I'm going to get any of the politics, and understanding the politics can tell me what to focus on for that company and what to make them feel comfortable with early on. That's just a little veteran trip. I'm sure everyone has their own way of doing that. But for me, it's not just like, it's our way or the highway. It's really trying to figure out, what their pain points are. Growth is going to be what I'm going to naturally go to. If it's not growth, I want to know what else is an issue. Then whenever we're into the account, we've gotten access; I'm going to try to plug all my tools in. I'm trying to plug in my advertising tools.

Andrew:

I'm trying to plug in my reporting tools. I'm trying to plug in my analysis tools, so they can start gathering data. As I get plugged in, I can start using that data to make decisions. But as early on as possible, I want to start getting data from the brand, whether that's advertising keywords, whether that's sales reports, sales numbers, conversion rates, things like that. I'm in, and the things that we're focusing on are first in my opinion the product detail page. Unless they say, "Hey, we're losing money left and right on advertising, jump in and stop the bleeding."

Andrew:

At first, it's going to be, "Let's get the product pages looking great." If someone has a thousand skew catalogs, we're not taking all thousand. I think that's one of the big issues with the big brands is that they want to focus on the big picture and make changes that affect everything, but that's not how Amazon works. Amazon works in a one-to-one way.

Brett:

It is.

Andrew:

It's identifying in those early conversations as well, what are your top sellers? What are products that we should focus on first? What would you like us to really optimize? Traditionally it's like, take five or 10, start focusing on those, everything from imagery that captures the attention; give a shout out to a partner, pickfu.com. It's a way you can have Amazon customers evaluate the seven images on your Amazon, or maybe you have 10 or 15 you're thinking about and really get customer feedback on what they liked about those photos, what they don't. We take it to that level. My visual director in that team is digging in and really evaluating their photography. Is it good for Amazon?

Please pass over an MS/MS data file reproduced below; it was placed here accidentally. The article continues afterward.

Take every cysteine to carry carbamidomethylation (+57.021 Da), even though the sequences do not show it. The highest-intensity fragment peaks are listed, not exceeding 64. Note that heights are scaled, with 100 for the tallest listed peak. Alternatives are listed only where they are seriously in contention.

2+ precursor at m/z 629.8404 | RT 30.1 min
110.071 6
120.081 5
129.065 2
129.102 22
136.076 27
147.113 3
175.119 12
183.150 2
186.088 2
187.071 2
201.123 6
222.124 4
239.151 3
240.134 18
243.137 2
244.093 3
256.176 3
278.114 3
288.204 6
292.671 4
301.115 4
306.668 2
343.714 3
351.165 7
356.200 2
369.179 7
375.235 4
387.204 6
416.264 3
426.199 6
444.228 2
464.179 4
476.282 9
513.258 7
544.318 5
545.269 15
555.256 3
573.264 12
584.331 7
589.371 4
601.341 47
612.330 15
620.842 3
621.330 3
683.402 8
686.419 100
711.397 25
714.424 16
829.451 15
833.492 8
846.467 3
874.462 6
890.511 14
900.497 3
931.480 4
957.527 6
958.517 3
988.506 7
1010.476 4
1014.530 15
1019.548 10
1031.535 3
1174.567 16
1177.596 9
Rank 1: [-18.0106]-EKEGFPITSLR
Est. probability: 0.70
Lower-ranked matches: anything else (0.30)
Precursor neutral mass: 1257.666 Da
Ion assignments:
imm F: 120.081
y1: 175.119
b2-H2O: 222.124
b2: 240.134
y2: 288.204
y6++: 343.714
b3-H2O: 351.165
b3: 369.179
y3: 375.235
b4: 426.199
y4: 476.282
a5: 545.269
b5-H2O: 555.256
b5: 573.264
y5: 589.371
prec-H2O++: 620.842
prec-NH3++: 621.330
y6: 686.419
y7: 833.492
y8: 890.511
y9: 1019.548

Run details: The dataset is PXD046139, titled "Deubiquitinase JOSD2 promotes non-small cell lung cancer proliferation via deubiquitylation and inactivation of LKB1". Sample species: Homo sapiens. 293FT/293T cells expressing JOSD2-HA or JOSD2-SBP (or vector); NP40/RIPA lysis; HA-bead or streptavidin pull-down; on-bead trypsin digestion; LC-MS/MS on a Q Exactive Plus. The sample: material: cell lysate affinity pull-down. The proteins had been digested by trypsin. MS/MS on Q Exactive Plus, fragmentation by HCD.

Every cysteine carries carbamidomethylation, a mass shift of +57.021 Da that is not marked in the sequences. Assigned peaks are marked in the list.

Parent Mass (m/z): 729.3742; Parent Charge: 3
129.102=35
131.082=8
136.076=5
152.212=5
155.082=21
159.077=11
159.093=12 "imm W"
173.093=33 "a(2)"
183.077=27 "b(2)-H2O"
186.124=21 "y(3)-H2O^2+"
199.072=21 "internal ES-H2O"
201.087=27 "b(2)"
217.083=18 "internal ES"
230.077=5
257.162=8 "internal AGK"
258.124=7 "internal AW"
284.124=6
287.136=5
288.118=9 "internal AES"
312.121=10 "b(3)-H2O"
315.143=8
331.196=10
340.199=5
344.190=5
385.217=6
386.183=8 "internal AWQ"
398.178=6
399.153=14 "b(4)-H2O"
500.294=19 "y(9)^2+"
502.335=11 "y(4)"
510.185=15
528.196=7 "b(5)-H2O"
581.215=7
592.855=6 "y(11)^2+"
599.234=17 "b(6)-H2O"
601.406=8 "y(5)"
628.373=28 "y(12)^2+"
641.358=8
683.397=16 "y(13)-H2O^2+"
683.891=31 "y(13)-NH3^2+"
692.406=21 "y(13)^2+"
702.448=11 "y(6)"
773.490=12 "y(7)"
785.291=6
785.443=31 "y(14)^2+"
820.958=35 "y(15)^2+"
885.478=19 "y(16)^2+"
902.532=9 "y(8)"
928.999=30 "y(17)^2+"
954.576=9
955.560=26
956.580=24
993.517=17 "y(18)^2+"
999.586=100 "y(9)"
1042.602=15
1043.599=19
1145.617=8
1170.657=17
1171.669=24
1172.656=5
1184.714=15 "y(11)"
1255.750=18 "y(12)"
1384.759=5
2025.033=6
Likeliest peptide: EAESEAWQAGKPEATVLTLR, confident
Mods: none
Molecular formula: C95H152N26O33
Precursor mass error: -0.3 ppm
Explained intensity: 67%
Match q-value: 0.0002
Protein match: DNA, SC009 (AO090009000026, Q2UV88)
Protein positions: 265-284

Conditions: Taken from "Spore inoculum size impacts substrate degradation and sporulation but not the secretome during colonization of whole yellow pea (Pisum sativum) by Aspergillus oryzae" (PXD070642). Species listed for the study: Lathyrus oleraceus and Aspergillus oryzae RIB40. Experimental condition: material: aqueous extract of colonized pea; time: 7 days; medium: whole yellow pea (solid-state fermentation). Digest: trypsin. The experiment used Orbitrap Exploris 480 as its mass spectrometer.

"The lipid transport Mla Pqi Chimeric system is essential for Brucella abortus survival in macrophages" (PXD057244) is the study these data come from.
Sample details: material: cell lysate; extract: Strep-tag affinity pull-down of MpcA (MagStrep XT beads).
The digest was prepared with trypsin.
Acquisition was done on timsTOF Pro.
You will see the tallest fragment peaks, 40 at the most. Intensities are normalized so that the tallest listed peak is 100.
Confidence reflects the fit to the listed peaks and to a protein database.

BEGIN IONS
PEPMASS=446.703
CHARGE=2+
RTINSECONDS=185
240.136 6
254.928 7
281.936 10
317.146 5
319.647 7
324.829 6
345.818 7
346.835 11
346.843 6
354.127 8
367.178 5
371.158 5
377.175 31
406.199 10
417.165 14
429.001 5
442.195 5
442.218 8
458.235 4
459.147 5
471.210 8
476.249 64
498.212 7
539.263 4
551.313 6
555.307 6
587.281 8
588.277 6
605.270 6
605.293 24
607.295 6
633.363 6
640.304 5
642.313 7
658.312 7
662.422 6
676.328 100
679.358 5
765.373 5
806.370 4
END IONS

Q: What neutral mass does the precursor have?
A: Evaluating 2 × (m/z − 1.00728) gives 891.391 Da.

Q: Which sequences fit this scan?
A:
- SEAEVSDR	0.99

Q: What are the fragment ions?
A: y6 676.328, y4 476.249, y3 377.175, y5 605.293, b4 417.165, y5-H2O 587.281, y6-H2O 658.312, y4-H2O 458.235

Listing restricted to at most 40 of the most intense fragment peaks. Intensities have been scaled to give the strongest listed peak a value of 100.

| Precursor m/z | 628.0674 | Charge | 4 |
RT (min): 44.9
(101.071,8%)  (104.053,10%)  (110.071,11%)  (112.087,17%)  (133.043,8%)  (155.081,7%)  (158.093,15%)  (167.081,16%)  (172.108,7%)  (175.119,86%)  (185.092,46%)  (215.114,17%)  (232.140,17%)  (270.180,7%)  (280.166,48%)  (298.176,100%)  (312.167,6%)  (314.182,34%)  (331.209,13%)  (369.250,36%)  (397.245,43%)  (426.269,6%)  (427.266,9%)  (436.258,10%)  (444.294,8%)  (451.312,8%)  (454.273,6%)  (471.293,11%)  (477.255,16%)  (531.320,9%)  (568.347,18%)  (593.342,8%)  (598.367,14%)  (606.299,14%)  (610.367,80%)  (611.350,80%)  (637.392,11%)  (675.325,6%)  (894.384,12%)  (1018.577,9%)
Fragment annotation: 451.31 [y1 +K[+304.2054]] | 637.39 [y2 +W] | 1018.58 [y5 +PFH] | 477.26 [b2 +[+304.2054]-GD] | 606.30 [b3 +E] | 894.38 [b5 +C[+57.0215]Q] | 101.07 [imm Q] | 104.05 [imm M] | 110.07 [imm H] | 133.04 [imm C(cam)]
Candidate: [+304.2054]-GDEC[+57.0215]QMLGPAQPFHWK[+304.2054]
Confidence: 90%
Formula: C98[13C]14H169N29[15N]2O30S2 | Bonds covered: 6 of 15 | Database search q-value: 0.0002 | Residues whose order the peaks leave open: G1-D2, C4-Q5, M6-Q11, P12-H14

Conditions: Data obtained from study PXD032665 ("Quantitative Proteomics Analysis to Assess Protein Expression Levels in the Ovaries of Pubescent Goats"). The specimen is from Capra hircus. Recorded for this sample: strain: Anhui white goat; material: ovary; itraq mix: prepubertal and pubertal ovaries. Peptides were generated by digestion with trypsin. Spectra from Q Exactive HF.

Brett:

Actually quick shout out the guys from PickFu who are on the podcast long ago. Great guys based in San Francisco where they were at the time ..

Andrew:

Okay. I've only worked with the ladies on the team, but they do awesome work and it's just like, you want to take your stuff to the next level? You want to really dominate, take that extra time and use a service like PickFu and have some customers give you some real feedback. As we start dealing with bigger brands and manufacturers, I have less issues with that artist really holding onto their photos, because they're the ones that did them. But it's super important, and I'm starting with photos, even though we're both ad guys. I know OMG is strong on the ad side, but the photos play a part into the ads.

Brett:

A huge part.

Andrew:

The first image that you see, I only avoided it because I didn't really have anyone on my team that could do it in-house and so it was, I needed to rely on the brand to go out there and get good photos and really dictate what needed to be happening on Amazon. I would show them examples, but it just wasn't executing very well. Now that we have it in-house, it's not even about it being a profit center and me talking about it in that way. It's like literally maybe the most important thing on Amazon next to the copy and stuff.

Andrew:

A lot of times we're tying in the value proposition of the products, the bullet points, for example, maybe the headers of those bullet points and what's really important, pulling those into the photos. A lot of people are trying to copy what people did in the early days on Amazon, which is just jam pack all this information, almost like infographics into these photos. I don't really think that's the way anymore. The marketplace changes and so on those photos, we're really trying to just hit big text, the main key points, storytelling stuff.

Andrew:

If your product is simple, talk about your story, talk about why you built the brand, up sell your other products if you can in some of those photos. There's a million things you can do with them. If you just have a lifestyle photo with no call to action or no value proposition there, it's a wasted photo. It's not helping anyone buy, I can guarantee you that. Starting with photo and then we go to copy and ...